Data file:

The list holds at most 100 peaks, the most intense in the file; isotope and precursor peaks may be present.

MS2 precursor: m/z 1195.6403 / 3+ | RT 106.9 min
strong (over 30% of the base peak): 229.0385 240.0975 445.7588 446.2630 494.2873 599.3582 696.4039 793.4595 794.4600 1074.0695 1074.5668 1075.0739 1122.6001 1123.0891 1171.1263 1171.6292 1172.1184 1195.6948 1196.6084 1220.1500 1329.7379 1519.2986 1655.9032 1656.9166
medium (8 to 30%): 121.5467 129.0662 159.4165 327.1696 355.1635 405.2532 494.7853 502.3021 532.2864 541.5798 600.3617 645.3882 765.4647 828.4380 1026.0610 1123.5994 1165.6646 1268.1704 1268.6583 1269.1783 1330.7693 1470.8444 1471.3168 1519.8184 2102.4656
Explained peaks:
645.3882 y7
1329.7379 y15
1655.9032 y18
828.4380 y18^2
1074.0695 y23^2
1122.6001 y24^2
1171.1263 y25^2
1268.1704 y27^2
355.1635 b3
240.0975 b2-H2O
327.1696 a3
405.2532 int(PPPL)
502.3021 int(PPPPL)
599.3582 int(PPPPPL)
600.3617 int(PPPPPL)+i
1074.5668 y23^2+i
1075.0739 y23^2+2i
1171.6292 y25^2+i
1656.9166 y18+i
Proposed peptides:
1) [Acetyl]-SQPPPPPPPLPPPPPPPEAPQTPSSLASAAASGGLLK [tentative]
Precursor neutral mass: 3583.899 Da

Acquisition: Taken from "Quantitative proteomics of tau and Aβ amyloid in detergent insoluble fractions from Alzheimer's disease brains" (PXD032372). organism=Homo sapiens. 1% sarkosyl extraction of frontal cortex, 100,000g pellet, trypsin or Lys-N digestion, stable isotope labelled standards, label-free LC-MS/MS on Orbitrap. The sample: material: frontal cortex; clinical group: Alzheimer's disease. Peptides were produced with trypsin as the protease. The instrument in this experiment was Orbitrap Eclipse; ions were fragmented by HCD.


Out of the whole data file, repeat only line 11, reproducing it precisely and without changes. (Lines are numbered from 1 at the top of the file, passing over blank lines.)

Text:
1122.6001 y24^2